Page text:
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Durham, and the Park in Our Midst

New York City billionnaires spend hundreds of thousands, even millions of dollars, on housing which is in view of or easily accessible to Central Park. This famous urban park is indeed beautiful and attractive to both New Yorkers and visitors, designed that way by the brilliant American landscape architect, Frederick Law Olmsted.

Durham has its own "Central Park", one might say, equally beautiful on a smaller scale and equally beautifully designed by Durham's own famous landscape (and building) architect, Eric Huddleston who lived and worked here for many years (and for whom UNH's Huddleston Hall was named). I refer, of course, to the beautiful campus of the University of New Hampshire, a gem of beauty owned by all the people who live in New Hampshire and, as it happens, more accessible to all of the people of Durham than it is to residents of any other Granite State municipality. (One might also toss into the mix what is perhaps Durham's and UNH's most famous architectural masterpiece, the New England Center, a product of the brilliant American modernist architect, William Perreira. Sadly, the New England Center currently stands closed and largely unused.)

Go to Boston or elsewhere in New England and mention to people that you work at UNH in Durham, as I have done countless times for well over forty years, and you always get the same response: Oh. Durham. How beautiful that UNH university campus is! (Some years ago, one routinely also got an admiring comment for the beauty of the New England Center.) Indeed, so. The campus was planned that way by UNH Campus Architect and Professor of Architecture Huddleston, no less than was Frederick Olmsted's 19th century plan for Central Park. Olmsted knew how to create beauty. So did Durham's Huddleston. (As did California's Perreira with his only east coast work.)

And all the people of Durham, but most particularly those who live right in town, have the easiest access to all of that campus beauty on a daily basis, as much access as do the UNH students themselves. In other words, UNH, aside from being a university and therefore a center for teaching, research and student housing and dining, can be viewed, by students and non-students alike, including by our senior citizens (some of whom are themselves UNH alimni), as a wonderfully landscaped park with tall and sometimes exotic trees, flowering shrubs, some statuary and public art, nice walkways, beautiful lawns with great vistas (including Eric Huddleston's "Great Lawn" near T-Hall), and an overall restful and beautiful ambience in all seasons, quieter in the summer and on Winter Break, given the absence of the student body in those times, but filled with the great energy and spirit of students, of young people, whenever classes are in session.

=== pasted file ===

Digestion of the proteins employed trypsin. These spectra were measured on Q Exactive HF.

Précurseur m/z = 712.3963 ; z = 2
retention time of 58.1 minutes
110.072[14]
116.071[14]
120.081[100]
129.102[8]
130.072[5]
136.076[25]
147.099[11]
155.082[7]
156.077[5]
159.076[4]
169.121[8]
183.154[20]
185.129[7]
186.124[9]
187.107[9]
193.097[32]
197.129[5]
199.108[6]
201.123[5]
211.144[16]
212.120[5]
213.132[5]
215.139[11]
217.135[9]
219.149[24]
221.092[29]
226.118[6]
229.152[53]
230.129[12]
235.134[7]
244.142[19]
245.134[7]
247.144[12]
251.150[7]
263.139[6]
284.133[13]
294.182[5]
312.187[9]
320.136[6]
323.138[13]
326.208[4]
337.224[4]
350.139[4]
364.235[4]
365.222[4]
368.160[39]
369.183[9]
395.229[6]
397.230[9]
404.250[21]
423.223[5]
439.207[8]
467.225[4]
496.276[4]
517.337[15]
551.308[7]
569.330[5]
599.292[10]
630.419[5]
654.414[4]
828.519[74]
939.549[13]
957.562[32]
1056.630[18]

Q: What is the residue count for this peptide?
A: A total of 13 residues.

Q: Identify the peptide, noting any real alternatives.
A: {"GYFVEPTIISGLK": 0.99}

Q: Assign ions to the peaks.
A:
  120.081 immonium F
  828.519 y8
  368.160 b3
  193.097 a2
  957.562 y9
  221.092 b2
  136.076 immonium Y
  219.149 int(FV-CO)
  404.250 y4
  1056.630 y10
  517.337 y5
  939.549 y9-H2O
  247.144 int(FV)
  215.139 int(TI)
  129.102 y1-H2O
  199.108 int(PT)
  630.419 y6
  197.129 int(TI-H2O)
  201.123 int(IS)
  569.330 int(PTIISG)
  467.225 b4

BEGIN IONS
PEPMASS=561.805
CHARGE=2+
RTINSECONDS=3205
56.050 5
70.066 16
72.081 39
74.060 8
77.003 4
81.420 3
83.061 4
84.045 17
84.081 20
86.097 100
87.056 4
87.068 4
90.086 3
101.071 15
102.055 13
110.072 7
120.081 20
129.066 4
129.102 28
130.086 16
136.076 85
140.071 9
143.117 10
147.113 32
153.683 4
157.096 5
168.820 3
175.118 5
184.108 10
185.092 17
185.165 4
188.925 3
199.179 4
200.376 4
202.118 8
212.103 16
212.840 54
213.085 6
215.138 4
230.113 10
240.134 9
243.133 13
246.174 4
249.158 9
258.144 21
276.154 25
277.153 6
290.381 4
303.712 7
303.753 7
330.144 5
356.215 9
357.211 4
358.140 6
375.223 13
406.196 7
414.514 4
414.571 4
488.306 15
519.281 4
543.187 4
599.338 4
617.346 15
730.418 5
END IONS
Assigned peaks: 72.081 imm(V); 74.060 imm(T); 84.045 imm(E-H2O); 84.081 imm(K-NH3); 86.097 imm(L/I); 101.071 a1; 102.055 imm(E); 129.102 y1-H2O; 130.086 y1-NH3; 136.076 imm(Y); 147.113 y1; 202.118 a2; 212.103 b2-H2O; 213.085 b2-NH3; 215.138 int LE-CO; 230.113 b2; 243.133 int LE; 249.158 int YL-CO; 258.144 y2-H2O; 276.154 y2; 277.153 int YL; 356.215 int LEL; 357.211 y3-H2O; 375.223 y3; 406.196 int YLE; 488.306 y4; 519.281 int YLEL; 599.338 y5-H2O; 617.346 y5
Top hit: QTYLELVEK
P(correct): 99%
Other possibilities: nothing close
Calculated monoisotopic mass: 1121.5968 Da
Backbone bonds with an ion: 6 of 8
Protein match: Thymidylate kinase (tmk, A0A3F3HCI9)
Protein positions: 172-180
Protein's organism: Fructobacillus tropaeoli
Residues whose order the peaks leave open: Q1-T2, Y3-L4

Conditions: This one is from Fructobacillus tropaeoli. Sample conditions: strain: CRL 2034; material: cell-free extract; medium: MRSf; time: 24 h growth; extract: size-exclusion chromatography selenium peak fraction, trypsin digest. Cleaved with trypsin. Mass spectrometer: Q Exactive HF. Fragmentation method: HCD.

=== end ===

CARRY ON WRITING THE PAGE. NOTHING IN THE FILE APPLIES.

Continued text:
We have not in the past tended to think of our beautiful UNH campus as a "park" (indeed, as a park with indoor events: musical concerts, dramatic performances of theatre and dance, the possibility of fascinating lectures on any and all subjects, a wide range of both athletic events and athletic facilities, two swimming pools, indoor and outdoor, and, right in the midst of it all, a busy and historic train station, housed in an ice cream parlour/restaurant, with ten trains per day arriving from and departing for many other interesting places. Pretty nice image, eh? No wonder so many UNH alumni return to retire here.

Thinking this way enables us to see the prospect for some prime housing downtown and immediately adjacent to campus, housing for the growing market of seniors who are now often downsizing and seeking smaller accommodations, and perhaps also housing for young professionals and maybe even families with young children (given also that our fine Middle School and High School are nearby and walkable).

Real estate developers and realtors, restauranteurs and local retail businesses of many kinds may want to reassess the prospects for downtown of a broader spread of resident age groups, while keeping aware that there will also always be a market for university students and staff as well. And let us remember: those who reside in town do not require cars and have little real need for parking. It is a pedestrian world and, with public transit (both rail and bus), as well as the opportunity for cycling and ride-sharing, all is very available without a personal vehicle and the cost that such a vehicle represents. Another way to think FUTURE in Durham. And it may all start with a park!

John E. Carroll is UNH Professor Emeritus of Environmental Conservation, a member of the AMTRAK Downeaster's Operations Committee and Board Member of Trainriders Northeast, a member of the Durham Agricultural Commission and Durham's Land Stewardship Subcommittee. He and his wife Diana have resided in Durham for 45 years.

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